Today, I sing the song of Ubuntu or perhaps it should be umtu? That’s what it should be in Kiswahili or rather Swahili but hey it is from South Africa and yes the concept behind it does apply in East Africa and pretty much much of Subsaharan Africa. But enough with the cultural feel good tour.
I have joined the Ubuntu community and my humanity is feeling good at the moment; granted, I am joining late in the game but generally the Ubuntu concept of community is working pretty well. I have been working with Fedora Core for a while now but Fedora Core had its moments or perhaps there is no challenge in getting in it to do what I want any more. Ubuntu is a brand new toy, shining and gleaming all over … back to reality.
I tried installing Ubuntu earlier but it refused; the installation would proceed as far as the 5 step, wherein the hard disk is partitioned but that is as far as it got. So I did a couple of things: increased my RAM and then pressed the red button that deleted Fedora Core’s partitions from my hard disk. There is a Windows fault in all these but I am not going to soil my thoughts by wondering down that path for we are gathered here in this writing to honor and welcome Ubuntu.
Anyhow, installation of Ubuntu 6.06 LTS (Dapper Drake) went on flawlessly and I had a desktop running in no time (I was not keeping track of how long it would take me). I ran updates, my first encounter with apt and its related GUI frontends Synaptic Package Manager. That update took a while as I must have gone over the edge clicking on the packages that I need to include on the base installation. A quick comparison with Fedora: all Fedora Core packages are contained in the 5 CDs it comes it. I was looking for aides to stir my dance loving persona and one in particular was of interest to me; I wanted to download and install Banshee, Beagle and any of the nice stuff that are part of any decent desktop Linux distro. Ok, so they are commonly found on SUSE Linux (and probably other distros that are not so popular) but it is only a matter of time before they are everywhere. I had Banshee installed and I got my groove pumped up, almost executing a rain dance of sorts.
Apt is a wonderful tool generally though I am not impressed by the GUI frontends to it. But then again there is something about working with Linux and interacting with GUI; I feel the GUIs get in the way so I have found my way to using apt commandline tools which frankly are a joy and delight to work with at the very least.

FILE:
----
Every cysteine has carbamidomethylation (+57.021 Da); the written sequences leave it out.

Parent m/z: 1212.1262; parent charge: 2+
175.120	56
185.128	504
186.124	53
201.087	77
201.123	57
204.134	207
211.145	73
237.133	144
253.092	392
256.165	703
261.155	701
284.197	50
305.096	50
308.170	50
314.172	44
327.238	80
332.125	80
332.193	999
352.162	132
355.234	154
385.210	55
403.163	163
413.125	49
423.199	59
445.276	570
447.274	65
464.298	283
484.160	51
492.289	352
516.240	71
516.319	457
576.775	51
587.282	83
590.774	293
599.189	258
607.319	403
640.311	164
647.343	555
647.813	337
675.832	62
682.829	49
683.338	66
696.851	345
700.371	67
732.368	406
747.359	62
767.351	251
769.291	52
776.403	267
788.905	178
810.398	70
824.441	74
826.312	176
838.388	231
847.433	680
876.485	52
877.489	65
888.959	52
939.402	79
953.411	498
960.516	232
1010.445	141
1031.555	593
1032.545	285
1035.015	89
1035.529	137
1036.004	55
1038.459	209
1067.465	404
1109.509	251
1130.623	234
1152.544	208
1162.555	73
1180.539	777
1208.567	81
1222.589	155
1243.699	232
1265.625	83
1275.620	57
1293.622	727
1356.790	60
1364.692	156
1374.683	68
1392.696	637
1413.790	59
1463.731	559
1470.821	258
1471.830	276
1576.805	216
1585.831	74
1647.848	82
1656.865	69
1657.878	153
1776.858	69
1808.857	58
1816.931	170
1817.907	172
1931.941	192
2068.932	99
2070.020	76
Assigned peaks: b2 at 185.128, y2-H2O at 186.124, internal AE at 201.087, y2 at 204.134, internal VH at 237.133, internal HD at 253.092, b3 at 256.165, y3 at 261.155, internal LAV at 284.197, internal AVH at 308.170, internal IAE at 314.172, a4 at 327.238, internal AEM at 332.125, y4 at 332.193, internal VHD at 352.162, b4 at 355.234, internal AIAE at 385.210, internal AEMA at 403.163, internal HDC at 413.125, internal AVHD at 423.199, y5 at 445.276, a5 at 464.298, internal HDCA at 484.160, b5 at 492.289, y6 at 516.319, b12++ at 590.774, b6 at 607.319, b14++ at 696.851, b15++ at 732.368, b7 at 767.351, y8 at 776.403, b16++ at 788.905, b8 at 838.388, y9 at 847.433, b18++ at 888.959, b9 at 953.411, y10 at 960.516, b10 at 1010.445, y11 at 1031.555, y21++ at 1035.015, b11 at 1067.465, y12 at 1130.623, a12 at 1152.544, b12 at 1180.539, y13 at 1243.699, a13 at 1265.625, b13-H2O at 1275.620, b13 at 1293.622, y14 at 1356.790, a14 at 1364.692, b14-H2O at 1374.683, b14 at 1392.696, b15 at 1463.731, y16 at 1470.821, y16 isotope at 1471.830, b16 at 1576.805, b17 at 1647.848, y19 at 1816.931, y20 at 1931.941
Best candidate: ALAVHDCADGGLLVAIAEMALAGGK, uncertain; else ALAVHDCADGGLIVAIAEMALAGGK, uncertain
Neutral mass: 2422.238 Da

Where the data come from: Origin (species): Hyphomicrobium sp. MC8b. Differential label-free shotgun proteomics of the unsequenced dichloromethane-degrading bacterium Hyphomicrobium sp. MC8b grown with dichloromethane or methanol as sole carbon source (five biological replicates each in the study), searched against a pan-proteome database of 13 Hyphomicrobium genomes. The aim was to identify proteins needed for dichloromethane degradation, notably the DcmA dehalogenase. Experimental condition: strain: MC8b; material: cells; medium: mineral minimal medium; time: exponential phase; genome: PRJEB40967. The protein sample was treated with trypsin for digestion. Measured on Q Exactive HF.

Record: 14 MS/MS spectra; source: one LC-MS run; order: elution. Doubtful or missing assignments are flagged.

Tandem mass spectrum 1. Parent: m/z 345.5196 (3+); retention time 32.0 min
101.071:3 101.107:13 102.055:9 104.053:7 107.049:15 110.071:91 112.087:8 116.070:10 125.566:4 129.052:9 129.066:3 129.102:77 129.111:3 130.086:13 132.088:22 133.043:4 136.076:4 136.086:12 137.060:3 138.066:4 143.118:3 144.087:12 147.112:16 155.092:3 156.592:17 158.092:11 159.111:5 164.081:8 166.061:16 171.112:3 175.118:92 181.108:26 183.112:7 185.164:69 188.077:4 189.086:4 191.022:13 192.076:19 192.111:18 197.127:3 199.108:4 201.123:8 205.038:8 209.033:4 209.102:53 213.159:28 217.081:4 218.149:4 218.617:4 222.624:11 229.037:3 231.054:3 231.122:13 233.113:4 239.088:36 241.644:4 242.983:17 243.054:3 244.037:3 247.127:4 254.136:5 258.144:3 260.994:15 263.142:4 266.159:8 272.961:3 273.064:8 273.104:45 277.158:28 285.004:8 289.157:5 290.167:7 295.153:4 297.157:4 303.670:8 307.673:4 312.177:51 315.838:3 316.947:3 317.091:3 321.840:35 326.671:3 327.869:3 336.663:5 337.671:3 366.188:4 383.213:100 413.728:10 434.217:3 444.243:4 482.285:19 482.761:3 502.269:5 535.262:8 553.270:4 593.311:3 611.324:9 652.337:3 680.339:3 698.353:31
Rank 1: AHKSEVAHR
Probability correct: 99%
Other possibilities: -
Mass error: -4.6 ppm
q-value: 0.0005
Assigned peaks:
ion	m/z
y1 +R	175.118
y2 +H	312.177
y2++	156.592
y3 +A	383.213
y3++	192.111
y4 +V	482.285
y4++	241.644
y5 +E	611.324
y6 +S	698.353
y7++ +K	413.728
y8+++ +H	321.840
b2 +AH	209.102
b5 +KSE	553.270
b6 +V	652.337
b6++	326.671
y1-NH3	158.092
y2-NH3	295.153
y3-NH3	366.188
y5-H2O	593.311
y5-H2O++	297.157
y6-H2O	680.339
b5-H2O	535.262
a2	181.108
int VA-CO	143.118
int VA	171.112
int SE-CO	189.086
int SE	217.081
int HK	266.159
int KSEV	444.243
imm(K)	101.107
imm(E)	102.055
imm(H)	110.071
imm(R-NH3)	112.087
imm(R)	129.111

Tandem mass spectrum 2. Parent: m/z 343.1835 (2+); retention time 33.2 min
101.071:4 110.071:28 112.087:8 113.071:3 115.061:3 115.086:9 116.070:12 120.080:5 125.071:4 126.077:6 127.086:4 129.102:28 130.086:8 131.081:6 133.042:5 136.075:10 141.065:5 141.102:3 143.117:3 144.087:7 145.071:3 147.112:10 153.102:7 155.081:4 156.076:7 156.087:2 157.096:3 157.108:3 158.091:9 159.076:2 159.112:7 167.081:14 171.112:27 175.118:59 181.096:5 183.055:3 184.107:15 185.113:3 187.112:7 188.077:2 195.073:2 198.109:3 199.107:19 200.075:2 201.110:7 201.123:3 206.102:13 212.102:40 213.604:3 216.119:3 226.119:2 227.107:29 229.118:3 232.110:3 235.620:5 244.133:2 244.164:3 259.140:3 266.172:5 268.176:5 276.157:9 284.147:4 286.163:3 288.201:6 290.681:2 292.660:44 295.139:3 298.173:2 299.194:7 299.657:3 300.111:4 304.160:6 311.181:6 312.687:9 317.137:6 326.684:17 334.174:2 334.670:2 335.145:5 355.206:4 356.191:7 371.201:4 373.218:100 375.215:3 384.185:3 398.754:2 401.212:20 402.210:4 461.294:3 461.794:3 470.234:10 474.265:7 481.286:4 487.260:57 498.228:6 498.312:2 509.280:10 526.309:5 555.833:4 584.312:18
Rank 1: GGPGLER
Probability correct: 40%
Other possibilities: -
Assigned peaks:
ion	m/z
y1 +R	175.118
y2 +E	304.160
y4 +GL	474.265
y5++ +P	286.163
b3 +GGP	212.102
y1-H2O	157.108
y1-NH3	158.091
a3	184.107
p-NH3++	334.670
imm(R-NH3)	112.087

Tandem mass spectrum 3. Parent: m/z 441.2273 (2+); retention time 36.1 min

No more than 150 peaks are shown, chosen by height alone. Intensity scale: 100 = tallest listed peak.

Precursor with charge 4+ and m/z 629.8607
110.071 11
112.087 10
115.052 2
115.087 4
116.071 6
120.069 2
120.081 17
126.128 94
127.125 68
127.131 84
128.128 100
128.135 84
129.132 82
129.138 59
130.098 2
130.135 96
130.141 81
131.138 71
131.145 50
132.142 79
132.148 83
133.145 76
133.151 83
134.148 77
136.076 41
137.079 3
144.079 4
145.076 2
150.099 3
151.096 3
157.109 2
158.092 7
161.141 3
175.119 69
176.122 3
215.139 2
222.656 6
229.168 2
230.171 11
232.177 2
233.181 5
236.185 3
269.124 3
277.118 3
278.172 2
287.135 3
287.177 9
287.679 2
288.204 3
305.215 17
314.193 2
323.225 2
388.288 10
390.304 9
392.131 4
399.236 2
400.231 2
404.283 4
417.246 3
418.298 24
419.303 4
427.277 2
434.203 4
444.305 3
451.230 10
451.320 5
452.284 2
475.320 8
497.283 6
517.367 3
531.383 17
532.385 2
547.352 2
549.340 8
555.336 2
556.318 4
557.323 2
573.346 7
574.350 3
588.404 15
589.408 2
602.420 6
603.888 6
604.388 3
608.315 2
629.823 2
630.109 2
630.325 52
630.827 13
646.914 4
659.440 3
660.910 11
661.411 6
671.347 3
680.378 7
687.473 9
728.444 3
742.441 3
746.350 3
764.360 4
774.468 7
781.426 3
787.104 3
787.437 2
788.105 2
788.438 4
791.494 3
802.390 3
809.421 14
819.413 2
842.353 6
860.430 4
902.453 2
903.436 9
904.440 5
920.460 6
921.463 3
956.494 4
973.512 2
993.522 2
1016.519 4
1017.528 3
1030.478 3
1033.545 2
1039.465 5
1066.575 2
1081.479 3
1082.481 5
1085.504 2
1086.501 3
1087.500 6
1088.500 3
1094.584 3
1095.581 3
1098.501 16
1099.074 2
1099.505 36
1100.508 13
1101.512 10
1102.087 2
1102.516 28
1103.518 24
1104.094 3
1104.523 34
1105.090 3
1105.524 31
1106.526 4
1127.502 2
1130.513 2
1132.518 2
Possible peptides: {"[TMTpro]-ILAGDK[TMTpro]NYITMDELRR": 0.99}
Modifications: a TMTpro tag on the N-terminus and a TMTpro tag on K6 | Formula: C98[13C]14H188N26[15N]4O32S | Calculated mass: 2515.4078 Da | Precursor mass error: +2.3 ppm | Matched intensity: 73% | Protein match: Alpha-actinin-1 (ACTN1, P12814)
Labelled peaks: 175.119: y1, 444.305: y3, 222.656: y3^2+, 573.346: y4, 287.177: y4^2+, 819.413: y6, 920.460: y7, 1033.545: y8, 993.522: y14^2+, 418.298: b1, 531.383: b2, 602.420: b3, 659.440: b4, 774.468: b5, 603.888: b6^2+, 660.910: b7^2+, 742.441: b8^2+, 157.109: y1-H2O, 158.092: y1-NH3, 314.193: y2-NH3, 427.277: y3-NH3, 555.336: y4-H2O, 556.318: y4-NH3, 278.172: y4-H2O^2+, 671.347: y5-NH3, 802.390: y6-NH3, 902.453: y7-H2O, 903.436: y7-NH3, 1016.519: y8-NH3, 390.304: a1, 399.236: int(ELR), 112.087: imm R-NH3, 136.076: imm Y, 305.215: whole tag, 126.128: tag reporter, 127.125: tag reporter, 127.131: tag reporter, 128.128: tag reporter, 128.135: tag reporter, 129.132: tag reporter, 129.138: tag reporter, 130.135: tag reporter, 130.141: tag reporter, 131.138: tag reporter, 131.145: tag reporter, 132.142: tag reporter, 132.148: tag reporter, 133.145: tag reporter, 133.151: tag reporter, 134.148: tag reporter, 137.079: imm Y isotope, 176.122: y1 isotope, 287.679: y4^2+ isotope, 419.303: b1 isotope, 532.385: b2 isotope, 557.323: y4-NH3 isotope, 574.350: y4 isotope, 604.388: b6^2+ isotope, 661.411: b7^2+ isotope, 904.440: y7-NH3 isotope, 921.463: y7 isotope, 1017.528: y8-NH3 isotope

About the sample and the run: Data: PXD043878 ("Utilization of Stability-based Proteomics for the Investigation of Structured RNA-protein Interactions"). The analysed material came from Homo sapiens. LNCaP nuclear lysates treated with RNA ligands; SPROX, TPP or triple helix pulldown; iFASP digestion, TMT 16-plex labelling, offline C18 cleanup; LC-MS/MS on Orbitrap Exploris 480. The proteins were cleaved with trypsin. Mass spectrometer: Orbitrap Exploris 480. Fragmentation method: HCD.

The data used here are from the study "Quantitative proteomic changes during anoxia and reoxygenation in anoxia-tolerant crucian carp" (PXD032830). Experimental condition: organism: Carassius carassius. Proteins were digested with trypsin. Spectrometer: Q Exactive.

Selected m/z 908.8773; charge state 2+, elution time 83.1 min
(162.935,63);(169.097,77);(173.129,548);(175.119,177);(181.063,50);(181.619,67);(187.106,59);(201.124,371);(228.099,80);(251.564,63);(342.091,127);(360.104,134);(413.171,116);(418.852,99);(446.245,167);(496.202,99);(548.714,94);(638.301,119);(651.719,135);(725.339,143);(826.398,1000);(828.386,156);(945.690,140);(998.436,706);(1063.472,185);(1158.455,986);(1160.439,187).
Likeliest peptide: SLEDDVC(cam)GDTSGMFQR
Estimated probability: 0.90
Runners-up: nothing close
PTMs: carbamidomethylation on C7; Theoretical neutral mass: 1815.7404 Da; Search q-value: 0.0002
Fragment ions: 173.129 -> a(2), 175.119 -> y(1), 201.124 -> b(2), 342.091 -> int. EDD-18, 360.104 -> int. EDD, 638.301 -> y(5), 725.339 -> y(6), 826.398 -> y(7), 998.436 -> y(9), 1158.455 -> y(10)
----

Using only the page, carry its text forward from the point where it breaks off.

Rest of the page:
The installation procedures are not yet done and apt, my favorite sidekick is on the job as I type this out.
I came across this really nice article about MythTV on Tom’s Hardware and it got me interested in merging my TV habit with my time on the computer. At the moment, there is not much I can do about the metamorphosis of my computer into a TV mainly because of the absence of appropriate hardware at this time. However, I think MythTV goes beyond TV watching (though that is the primary purpose for it) and as such I would like to make use of its other features such as DVD/CD playback as well as media distribution/sharing throughout a network. This seems to be a good opportunity to centralize access to all the music, movies, pictures etc.
With Ubuntu 6.06 LTS (Dapper Drake) installation of MythTV has become easier though I can’t really comment on that at the moment. I am in the middle of the installation process and I hope mine goes to completion without any flaws. Problems may arise if the installation requires the presence of a tuner card or any other hardware that I don’t have access to at the moment.
Xgl is the eye candy for Linux distros though there exists variations but they essentially use the same concepts but with a twist. My Ubuntu installation was up and running and I installed a few utilities here and there but I needed a more gorgeous user interface, for that extra satisfaction. Pulled all the packages necessary to install xgl and all of them installed without problems. Unfortunately, I was not to be blessed with xgl fronted GUI :(. I don’t have a support graphics card and since xgl is still experimental software, supported hardware seems to be a requirement at this point.
The Desktop experience
I have been warming up to Ubuntu as a desktop for sometime now. At the moment, I mainly use it for web surfing though I am building the environment necessary to develop applications. I have MySQL installed as part of MythTV installation (mentioned above). Along with MySQL, Apache is running and the PHP components have been installed. Hmm, there is still that bit about linking PHP to MySQL.
I must admit, I have been using Windows for a while and the feel of a Linux text editor is just out of this world in a strange not Windows way. But hey, I went ahead to search for something that has crossed the Windows/Linux divide. That came in the name of Eclipse and after a while without checking on the status of Eclipse, I found out that they have an official PHP IDE for Eclipse.
I am yet to test JDK installation on Ubuntu but I expect it to work and if it doesn’t work and I couldn’t quite convince it to yield, then I will track down some salvation from the rest of the Ubuntu community. I came across EasyUbuntu (please google for it) a couple of days ago (may be already a week by now) and it seems to install some of the packages/software that are not installed by default on Ubuntu. It is a great piece of code which is responsible for my ability to play WMA files on Ubuntu.